Prevent musculoskeletal pain by addressing psychosocial factors

July 9, 2009

Persons in consistently good musculoskeletal health-those who do not report musculoskeletal pain-often demonstrate low levels of psychosocial problems, such as depression, anxiety, sleep disturbance, traumatic experiences, and somatization.

Persons in consistently good musculoskeletal health-those who do not report musculoskeletal pain-often demonstrate low levels of psychosocial problems, such as depression, anxiety, sleep disturbance, traumatic experiences, and somatization. Promoting low levels of illness behavior and psychological distress and high-quality sleep appears to be effective in improving musculoskeletal health and preventing chronic musculoskeletal pain conditions.

Jones and colleagues conducted a 4-year longitudinal study of a population-based group of patients recruited from general practices in England. Patients were questioned about musculoskeletal pain and related psychosocial factors at 15 months and 4 years.

Patients reporting the least amount of musculoskeletal discomfort had the lowest psychological distress, depression, and anxiety scores. They slept well, seldom were ill, had few somatic complaints, and had experienced no significant trauma in the previous 6 months. Good quality sleep, low illness behavior, low psychological distress, and absence of traumatic life events were independent predictors of good musculoskeletal health. The relationship was strong: 46% of persons with all 4 of these findings reported being pain-free, compared with only 5% of patients who had none of these qualities.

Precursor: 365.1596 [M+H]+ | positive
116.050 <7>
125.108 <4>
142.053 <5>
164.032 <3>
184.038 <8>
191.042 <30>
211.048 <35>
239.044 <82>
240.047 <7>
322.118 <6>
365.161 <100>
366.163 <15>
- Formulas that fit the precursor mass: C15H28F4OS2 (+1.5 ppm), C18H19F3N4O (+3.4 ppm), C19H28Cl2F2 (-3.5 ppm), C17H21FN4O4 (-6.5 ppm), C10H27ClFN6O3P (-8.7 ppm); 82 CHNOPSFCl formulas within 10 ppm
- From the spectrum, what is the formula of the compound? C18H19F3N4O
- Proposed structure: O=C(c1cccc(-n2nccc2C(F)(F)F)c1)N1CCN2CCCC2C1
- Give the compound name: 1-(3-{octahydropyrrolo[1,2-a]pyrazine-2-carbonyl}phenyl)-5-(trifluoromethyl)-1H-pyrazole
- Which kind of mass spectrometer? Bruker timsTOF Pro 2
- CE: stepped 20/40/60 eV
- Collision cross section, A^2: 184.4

The authors noted that further research is needed to establish the effects of musculoskeletal health–promoting interventions on pain conditions.